Photos are springboards for stories. Strong images will connect in a way that the viewer can enter the image and allow his or her imagination to build on what is presented.

How does composition figure into selecting a photo for submission?

Hugely. A technically perfect photograph cannot compensate for a poor composition, but conversely a dynamic and engaging composition can overcome technical flaws. For me, photography is always about composition, story and the moment.

How daring should a photographer be when it comes to originality? Should all caution be thrown to the wind or is it good to exercise discipline according to the “rules” of photography?

I am not really one for rules. Rules can stymie creativity. Again it comes back to trusting yourself. If you are an experimental photographer and entering the MPAs, there are categories there just for you like Digital Art/Photo Illustration, Visual Effects and The Darkness. I think it is a good idea to check the winning shots in the different categories from previous years to get an idea of the types of images that can fit.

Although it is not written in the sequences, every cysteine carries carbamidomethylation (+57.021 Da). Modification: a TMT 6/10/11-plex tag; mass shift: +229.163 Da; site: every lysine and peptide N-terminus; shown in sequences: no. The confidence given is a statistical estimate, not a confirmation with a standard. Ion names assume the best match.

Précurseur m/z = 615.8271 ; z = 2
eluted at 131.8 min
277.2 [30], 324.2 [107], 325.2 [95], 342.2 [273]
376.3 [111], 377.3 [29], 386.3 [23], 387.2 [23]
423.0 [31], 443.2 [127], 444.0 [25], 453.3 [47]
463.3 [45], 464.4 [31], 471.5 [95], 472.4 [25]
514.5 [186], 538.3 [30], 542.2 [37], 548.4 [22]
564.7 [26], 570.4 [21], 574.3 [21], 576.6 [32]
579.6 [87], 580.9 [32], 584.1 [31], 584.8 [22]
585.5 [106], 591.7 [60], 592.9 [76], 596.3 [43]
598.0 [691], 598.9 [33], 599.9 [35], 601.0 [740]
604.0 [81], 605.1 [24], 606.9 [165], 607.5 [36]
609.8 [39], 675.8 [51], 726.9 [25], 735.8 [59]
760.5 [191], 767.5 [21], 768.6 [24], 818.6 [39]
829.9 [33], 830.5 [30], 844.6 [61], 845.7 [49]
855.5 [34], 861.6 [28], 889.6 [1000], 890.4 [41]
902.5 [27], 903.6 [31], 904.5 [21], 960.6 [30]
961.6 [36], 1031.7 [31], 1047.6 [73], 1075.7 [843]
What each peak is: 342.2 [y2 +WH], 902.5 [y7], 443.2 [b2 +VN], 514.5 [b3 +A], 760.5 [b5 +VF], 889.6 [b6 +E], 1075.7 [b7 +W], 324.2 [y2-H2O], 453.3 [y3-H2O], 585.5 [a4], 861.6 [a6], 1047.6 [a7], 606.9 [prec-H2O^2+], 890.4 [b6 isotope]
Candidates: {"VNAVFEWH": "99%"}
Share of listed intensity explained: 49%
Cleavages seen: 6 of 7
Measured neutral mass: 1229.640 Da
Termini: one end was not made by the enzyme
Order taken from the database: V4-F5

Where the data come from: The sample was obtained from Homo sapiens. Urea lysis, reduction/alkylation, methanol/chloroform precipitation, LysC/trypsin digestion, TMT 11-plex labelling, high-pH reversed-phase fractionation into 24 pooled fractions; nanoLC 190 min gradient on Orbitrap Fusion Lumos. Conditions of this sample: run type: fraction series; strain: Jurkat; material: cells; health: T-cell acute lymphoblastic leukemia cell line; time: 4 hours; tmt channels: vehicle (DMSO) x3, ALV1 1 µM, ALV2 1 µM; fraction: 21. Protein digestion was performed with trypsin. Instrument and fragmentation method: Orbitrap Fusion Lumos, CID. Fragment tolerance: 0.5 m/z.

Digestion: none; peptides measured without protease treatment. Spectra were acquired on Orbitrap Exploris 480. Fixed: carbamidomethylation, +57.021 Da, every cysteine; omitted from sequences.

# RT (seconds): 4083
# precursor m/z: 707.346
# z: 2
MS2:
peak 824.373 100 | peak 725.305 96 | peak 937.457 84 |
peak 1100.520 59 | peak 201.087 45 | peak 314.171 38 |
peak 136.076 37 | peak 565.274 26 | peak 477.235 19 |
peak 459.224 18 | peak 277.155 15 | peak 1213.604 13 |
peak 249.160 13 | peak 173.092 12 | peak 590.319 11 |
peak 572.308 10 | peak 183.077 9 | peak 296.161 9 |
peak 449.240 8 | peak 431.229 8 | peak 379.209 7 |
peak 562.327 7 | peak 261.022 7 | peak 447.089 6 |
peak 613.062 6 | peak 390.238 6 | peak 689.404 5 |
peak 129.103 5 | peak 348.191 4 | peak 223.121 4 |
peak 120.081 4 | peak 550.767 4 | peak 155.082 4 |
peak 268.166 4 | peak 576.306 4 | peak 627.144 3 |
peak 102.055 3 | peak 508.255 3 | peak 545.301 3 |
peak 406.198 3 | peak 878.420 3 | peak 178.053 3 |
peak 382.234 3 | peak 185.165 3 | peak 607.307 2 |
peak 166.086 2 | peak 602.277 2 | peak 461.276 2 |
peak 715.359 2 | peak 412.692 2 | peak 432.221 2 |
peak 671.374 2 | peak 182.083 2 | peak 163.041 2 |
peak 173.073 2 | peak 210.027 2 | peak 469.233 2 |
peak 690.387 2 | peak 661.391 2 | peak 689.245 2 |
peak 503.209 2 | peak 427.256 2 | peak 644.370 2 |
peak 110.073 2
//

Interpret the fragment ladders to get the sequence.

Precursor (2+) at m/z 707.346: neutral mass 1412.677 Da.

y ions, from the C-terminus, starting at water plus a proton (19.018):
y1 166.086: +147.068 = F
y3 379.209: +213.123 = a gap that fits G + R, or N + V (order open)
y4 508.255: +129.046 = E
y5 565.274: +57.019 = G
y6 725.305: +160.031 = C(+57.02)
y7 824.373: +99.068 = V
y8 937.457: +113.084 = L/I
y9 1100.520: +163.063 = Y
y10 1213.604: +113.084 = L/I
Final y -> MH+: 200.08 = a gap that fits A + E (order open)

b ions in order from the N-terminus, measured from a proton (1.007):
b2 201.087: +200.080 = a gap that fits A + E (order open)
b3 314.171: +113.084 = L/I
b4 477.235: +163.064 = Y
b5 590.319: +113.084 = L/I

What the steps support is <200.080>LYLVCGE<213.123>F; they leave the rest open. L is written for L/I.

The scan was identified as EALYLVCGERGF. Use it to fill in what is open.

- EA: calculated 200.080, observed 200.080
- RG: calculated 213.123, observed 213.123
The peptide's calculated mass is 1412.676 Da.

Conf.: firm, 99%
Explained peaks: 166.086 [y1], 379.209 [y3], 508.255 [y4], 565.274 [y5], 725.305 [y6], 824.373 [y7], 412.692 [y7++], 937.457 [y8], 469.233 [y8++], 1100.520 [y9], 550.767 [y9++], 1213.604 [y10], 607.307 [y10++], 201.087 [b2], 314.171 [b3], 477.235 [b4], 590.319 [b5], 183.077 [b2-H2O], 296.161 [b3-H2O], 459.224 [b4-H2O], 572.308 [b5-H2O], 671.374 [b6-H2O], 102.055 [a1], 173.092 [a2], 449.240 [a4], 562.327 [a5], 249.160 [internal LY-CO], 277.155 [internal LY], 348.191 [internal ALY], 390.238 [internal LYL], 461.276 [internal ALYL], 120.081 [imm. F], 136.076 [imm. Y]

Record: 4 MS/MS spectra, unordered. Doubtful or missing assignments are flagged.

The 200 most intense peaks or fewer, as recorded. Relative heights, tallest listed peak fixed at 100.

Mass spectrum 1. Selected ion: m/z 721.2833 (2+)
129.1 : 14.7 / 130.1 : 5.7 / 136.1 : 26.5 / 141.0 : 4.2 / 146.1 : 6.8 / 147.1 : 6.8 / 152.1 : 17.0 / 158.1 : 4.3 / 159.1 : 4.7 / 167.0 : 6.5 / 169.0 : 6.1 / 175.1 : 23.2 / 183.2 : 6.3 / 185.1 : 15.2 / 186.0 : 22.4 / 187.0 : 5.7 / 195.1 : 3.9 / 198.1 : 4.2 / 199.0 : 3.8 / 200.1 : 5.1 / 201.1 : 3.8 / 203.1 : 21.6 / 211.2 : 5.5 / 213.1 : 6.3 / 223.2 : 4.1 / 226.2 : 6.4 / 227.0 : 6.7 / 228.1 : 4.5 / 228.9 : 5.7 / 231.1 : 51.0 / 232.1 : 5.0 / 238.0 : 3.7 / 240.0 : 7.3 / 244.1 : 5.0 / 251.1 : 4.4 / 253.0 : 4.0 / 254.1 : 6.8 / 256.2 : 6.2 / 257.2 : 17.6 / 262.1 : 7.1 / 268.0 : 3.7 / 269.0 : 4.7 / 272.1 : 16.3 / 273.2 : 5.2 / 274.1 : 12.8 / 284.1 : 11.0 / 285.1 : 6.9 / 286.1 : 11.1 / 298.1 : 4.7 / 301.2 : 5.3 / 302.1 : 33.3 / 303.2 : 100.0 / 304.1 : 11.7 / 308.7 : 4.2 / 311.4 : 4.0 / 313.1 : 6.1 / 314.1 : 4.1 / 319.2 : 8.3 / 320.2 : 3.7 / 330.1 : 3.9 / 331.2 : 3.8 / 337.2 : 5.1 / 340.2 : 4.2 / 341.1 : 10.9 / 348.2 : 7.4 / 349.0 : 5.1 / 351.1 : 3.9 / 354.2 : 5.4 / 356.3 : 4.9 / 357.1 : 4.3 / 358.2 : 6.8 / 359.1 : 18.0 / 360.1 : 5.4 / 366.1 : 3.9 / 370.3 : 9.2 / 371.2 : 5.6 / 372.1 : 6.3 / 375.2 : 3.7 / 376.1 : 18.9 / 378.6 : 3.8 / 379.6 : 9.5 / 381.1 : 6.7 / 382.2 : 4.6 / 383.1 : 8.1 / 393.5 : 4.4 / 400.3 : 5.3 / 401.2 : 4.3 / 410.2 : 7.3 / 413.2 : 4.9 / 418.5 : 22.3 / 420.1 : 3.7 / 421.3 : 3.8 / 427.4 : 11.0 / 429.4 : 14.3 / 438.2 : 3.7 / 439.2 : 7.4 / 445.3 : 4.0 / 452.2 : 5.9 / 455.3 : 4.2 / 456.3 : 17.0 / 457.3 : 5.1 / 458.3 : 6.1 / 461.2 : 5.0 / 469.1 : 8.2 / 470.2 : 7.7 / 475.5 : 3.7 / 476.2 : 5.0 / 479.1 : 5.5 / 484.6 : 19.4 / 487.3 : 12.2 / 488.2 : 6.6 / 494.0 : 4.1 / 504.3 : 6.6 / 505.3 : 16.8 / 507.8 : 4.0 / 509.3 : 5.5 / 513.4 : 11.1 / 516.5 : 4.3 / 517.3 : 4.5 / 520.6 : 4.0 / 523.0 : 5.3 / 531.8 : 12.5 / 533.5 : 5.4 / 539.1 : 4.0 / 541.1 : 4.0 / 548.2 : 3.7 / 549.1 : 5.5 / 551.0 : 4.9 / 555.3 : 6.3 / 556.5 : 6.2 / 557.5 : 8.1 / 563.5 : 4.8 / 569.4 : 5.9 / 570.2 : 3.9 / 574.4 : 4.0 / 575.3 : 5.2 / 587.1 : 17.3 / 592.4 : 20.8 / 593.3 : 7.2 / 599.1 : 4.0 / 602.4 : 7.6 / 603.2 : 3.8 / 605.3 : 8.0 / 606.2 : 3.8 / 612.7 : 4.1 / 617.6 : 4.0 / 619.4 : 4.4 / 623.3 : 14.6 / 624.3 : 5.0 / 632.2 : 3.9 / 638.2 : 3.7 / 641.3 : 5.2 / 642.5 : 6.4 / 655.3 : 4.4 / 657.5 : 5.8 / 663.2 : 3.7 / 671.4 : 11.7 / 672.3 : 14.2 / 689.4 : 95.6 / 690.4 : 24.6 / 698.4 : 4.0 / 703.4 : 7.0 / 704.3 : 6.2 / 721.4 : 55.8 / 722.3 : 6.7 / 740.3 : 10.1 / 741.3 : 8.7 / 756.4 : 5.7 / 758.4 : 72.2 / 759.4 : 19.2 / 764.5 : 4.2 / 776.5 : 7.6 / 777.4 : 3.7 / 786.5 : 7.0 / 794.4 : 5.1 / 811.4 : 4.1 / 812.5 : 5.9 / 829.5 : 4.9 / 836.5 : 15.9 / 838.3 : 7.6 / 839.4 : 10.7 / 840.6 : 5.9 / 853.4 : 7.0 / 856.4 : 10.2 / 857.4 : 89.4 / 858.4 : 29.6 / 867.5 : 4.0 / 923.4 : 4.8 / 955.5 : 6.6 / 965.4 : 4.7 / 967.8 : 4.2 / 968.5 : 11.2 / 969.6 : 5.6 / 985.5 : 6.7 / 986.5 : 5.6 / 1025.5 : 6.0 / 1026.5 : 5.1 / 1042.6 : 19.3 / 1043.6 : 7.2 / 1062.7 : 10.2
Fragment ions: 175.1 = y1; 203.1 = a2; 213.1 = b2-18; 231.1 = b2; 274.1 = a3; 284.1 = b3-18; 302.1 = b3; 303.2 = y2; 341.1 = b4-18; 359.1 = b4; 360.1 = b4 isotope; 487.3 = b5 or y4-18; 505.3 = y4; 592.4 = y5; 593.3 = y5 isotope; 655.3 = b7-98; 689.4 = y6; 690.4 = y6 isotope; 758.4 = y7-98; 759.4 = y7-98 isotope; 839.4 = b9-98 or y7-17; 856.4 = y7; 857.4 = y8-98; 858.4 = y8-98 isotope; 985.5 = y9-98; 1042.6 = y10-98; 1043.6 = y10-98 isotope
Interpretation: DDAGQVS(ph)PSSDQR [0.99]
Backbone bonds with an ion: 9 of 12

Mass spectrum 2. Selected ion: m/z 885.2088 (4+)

What do you find are the most common mistakes people make when entering smartphone photography competitions?

Well, the biggest mistake, one which surprisingly does happen, is to enter an image that is not shot and edited on a smartphone.

Others would be when you have three killer shots of the same person or the same location, but all in essence just variations of the same, don’t enter the three. You are diluting your chances, all three will not be selected.

Take some time to check previous winning shots in the different categories to see if your shot is a match in type. Often entrants will post photos that just do not fit the category. In saying that I must commend Dan for ensuring high-quality images entered in the wrong category do not get looked over.

Do you believe it is helpful to get second opinions about what to enter?

Definitely, but ultimately you’ve got to trust yourself.